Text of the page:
Why can't diffraction happen if wavelength>slit size

In summary, diffraction occurs when a wave encounters an obstacle or slit, and its effects are most pronounced when the wavelength is comparable to the size of the diffracting object. While polarisation is not a factor in diffraction, it may affect the transmission of energy through a narrow slit. However, this effect is different for long waves (such as radio waves) compared to shorter waves (such as visible light). Additionally, in the case of metallic material, the response to diffraction may also differ depending on the wavelength of the incident wave.
  • #1
BriO111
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I get that diffraction takes place when wavelength is smaller than slit size due to interference. I am confused though, if every point on the slit is taken as a new source when a wave passes through a slit, then surely, if the wave had a longer wavelength than the slit, then the let's say passing through coherent light would spread out without destructive interference but some partial construive intereference would still take place, causing diffraction?
 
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  • #2
What happens as you decrease the slit size (for fixed wavelength) is that the diffraction minima start moving to larger angles. Once you reach a wavelength, the first minima will go to 90 degrees. As you decrease slit size from there, all interference becomes more and more constructive everywhere.
 
  • #3
Orodruin said:
What happens as you decrease the slit size (for fixed wavelength) is that the diffraction minima start moving to larger angles. Once you reach a wavelength, the first minima will go to 90 degrees. As you decrease slit size from there, all interference becomes more and more constructive everywhere.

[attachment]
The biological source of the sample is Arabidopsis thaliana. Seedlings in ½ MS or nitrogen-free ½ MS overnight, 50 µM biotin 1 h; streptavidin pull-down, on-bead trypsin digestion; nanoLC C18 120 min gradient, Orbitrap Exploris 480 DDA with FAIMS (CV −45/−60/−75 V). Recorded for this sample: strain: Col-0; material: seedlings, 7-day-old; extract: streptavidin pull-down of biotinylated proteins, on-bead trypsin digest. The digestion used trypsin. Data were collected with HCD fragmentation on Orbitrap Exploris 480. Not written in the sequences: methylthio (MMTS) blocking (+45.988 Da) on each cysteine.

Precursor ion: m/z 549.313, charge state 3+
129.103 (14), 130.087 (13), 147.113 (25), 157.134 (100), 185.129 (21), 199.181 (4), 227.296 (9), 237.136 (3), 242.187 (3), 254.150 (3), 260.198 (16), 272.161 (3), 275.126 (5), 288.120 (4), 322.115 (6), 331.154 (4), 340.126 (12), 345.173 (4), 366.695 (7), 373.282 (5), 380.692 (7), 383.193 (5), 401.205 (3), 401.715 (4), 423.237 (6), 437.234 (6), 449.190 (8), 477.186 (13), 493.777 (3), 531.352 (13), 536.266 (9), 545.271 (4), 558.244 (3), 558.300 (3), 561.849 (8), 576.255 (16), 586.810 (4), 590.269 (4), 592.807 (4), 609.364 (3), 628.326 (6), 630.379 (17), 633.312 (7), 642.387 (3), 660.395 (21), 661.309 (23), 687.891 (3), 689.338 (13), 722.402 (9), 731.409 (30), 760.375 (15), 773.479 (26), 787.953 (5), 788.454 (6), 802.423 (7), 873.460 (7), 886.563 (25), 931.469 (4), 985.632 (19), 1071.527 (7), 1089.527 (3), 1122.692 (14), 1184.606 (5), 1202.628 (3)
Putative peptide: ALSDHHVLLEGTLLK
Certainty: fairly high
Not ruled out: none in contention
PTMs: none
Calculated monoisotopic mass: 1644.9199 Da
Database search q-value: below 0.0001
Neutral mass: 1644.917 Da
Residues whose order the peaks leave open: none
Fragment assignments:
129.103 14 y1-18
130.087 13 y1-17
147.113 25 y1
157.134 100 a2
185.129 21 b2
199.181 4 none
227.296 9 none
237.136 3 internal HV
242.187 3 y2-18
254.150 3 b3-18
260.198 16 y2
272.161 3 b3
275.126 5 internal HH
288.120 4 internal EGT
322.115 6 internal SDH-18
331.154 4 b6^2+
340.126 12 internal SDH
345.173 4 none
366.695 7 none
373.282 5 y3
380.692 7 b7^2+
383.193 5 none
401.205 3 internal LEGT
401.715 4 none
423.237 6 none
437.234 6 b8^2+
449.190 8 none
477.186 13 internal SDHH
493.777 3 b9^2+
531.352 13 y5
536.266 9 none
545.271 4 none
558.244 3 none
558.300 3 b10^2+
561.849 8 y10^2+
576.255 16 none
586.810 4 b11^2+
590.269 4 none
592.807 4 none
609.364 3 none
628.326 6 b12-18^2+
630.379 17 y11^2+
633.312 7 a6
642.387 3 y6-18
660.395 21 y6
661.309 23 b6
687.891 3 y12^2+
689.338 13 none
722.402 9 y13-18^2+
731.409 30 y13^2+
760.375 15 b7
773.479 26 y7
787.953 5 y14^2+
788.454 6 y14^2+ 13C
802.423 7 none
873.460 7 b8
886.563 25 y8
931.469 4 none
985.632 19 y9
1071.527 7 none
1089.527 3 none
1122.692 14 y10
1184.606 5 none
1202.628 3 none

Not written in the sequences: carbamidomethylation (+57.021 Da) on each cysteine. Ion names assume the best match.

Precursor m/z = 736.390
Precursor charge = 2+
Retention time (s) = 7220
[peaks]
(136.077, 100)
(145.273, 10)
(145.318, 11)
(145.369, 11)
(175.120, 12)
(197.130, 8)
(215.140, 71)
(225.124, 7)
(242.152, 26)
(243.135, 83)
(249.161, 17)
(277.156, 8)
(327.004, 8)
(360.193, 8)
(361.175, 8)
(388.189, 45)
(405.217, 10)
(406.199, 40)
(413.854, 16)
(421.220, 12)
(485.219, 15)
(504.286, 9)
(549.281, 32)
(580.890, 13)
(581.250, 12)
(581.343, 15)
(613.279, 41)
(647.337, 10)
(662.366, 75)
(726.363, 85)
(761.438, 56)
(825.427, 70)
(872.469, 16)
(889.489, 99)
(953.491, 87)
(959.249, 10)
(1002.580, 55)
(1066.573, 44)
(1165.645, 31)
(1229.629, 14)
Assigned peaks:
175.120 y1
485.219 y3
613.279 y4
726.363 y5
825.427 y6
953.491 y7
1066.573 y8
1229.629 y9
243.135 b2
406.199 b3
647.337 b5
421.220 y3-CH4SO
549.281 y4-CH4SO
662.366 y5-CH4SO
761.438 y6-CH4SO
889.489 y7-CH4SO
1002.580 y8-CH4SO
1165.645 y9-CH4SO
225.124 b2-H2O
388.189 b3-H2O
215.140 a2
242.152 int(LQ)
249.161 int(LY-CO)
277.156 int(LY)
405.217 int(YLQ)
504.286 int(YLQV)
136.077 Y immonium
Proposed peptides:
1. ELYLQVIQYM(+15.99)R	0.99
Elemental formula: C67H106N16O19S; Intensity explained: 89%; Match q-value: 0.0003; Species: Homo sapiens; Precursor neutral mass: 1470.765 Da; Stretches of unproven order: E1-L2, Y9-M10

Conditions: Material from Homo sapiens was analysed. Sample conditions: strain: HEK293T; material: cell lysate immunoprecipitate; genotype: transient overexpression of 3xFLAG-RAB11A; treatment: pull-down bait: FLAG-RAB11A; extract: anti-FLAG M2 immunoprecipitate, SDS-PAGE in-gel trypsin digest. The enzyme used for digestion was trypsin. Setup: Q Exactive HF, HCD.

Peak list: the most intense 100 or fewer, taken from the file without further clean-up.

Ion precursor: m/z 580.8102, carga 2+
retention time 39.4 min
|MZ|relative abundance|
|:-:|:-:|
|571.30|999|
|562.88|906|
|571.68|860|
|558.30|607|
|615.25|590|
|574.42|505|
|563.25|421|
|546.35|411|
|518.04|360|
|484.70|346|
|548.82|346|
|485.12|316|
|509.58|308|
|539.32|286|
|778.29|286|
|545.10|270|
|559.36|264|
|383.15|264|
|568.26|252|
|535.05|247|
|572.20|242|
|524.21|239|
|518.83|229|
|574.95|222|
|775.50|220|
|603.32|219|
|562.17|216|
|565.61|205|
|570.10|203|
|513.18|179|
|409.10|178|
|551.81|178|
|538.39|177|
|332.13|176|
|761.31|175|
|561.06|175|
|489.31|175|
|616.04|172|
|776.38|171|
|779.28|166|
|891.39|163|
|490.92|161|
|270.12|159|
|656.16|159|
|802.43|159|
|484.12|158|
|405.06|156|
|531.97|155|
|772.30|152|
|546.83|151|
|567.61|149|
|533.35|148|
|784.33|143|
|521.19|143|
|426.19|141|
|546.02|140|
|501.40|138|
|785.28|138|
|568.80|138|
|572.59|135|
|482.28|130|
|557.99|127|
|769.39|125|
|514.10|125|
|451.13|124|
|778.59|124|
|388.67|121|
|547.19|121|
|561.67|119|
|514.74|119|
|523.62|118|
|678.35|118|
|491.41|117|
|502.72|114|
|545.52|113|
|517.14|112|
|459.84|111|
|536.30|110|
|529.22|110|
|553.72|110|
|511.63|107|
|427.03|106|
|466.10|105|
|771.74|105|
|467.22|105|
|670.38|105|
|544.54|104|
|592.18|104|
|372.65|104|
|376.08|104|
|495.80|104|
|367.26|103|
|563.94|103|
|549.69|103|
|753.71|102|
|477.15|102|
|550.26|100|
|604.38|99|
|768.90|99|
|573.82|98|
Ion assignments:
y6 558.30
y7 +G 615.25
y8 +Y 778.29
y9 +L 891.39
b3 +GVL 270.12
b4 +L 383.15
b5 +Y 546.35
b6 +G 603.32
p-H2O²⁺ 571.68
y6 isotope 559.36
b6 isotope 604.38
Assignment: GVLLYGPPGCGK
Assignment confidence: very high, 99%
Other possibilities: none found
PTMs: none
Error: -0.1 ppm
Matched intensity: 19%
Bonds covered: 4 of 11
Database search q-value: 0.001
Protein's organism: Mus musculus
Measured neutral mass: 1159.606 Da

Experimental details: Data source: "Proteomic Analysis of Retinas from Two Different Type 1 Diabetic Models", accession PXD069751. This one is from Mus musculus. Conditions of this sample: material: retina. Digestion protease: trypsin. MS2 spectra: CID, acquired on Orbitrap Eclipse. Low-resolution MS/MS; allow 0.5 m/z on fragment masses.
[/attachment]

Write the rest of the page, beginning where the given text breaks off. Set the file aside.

It looks to me as if the slit might act as a slot antenna. If so, it now becomes sensitive to polarization of the wave, so that only the polarization at right angles to the slit can go through. Even if the slit is very narrow, waves can still pass through unhindered. The energy passing through falls off as we move off axis, as a result of the pattern of a Huygens' Source. Maybe the energy passing might be considered as being radiated by currents flowing in the sheet in which the slit is cut.
 
  • #4
The diffraction can be understood by considering the Fourier transform of the slit.
Google for Fourier optics.
In the case of a narrow slit the incoming wave is diffracted into a sum of waves in all outgoing directions.
The result is a hemispherical wave.
Diffraction always occurs. Only if the wave length is small enough, that is the opposite limit of what you are considering, it can be neglected and ray tracing applies.
Interference however disappears in the long wavelength limit, since only a single (spherical) wave remains.
 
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  • #5
Yeah so It should diffract right? So how come here https://en.wikipedia.org/wiki/Diffraction it says that diffraction only occurs when wavelength is around slit size, when clearly it also happens if wavelength is bigger?
 
  • #6
BriO111 said:
Yeah so It should diffract right? So how come here https://en.wikipedia.org/wiki/Diffraction it says that diffraction only occurs when wavelength is around slit size, when clearly it also happens if wavelength is bigger?

From that same article: While diffraction occurs whenever propagating waves encounter such changes, its effects are generally most pronounced for waves whose wavelength is roughly comparable to the dimensions of the diffracting object or slit.

Diffraction happens any time a wave encounters an obstacle or slit. The larger the wavelength compared to the obstacle, the less pronounced the effects are, but there is no hard cutoff.